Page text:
The Sources of Karber’s Sources

December 7, 2011
Gregory Kulacki
China Project Manager

For several months now, I have been researching the origin of the very high estimates of Chinese warheads presented recently by Georgetown professor Phillip Karber—a search that has taken me to Hong Kong and the Caltech library. Based on that, here is what I believe the story is. I am continuing to track down the details.

As noted in previous posts, Prof. Karber has raised the possibility that China has several thousand nuclear weapons, in stark contrast to current governmental and non-governmental estimates of at most a couple hundred. The sources of the numbers he quotes are not authoritative—they are questions raised by Chinese bloggers about numbers they saw on the web. Dr. Karber did not find the original source that the bloggers were quoting, but the implication is that the numbers came from secret Chinese sources and are therefore credible.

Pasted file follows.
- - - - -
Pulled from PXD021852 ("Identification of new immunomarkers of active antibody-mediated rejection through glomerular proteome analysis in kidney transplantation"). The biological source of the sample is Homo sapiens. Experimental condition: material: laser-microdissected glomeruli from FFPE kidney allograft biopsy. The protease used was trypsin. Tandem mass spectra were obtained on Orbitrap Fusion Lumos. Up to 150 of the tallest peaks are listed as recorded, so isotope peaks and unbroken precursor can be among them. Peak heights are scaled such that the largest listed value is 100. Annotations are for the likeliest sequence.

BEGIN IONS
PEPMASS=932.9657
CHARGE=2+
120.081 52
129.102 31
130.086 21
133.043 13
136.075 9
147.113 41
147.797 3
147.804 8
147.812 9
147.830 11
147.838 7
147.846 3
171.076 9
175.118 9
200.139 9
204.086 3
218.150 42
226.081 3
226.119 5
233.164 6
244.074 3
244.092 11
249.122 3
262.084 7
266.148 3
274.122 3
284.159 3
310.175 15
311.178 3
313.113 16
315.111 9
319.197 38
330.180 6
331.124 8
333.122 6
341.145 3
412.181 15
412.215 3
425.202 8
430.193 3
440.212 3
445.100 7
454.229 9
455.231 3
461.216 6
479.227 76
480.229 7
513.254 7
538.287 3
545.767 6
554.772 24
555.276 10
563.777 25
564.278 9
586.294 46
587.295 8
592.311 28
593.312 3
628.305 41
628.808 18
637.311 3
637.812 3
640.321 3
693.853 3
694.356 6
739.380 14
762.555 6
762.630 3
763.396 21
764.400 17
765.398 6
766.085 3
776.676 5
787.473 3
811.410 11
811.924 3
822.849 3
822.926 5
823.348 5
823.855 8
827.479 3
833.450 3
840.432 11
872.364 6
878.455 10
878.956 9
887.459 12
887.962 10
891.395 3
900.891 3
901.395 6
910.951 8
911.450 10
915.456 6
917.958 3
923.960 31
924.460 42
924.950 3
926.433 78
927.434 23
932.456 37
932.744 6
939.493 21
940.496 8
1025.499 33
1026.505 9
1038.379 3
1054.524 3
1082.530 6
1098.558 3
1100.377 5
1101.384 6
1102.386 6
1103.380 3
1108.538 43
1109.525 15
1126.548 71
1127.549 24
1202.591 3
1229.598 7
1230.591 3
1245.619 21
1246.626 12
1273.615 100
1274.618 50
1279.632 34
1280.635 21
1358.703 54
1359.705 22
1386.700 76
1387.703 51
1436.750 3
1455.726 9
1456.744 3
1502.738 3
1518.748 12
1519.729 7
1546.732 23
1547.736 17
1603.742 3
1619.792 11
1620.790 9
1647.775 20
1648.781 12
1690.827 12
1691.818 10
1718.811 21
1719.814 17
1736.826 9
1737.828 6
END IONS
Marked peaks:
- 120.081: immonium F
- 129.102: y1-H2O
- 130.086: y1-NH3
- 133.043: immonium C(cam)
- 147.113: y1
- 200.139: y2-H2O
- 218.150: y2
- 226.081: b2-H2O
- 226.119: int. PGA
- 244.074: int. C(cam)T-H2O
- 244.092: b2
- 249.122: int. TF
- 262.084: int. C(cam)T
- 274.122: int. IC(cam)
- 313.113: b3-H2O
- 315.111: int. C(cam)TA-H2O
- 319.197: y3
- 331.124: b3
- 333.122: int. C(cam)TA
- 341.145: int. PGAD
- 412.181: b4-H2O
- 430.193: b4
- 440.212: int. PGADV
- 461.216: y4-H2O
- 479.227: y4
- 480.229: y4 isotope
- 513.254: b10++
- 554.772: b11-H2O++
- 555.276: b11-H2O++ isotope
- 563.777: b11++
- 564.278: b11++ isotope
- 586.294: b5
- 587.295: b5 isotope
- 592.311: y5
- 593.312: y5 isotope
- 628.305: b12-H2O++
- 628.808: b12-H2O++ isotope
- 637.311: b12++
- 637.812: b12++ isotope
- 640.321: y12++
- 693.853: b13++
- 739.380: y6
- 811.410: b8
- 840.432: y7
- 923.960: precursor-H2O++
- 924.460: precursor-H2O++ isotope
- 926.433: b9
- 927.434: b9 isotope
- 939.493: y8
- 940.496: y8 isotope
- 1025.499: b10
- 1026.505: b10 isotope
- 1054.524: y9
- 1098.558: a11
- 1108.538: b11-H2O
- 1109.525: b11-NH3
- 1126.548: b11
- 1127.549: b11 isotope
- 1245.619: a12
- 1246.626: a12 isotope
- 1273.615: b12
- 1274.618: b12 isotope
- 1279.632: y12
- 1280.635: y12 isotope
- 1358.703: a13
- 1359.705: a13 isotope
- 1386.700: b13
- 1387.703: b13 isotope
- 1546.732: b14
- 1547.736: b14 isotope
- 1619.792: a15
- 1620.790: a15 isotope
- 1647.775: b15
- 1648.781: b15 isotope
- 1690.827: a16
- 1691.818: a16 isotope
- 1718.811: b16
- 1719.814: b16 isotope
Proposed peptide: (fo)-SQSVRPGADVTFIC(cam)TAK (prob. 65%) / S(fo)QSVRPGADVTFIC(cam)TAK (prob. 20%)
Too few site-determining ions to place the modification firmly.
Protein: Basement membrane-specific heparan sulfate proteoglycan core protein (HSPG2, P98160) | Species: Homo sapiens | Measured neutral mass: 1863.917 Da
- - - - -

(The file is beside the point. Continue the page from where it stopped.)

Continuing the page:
I traveled to Hong Kong and found the source of the numbers the bloggers were questioning, which was a 1995 article in a magazine called The Trend, published by a group of anti-Communist Chinese in Hong Kong. But what my further research shows is that the numbers in The Trend article appear to come from a 1986 article published in the British journal Navy International by a US military officer named Bradley Hahn, which presents very similar numbers.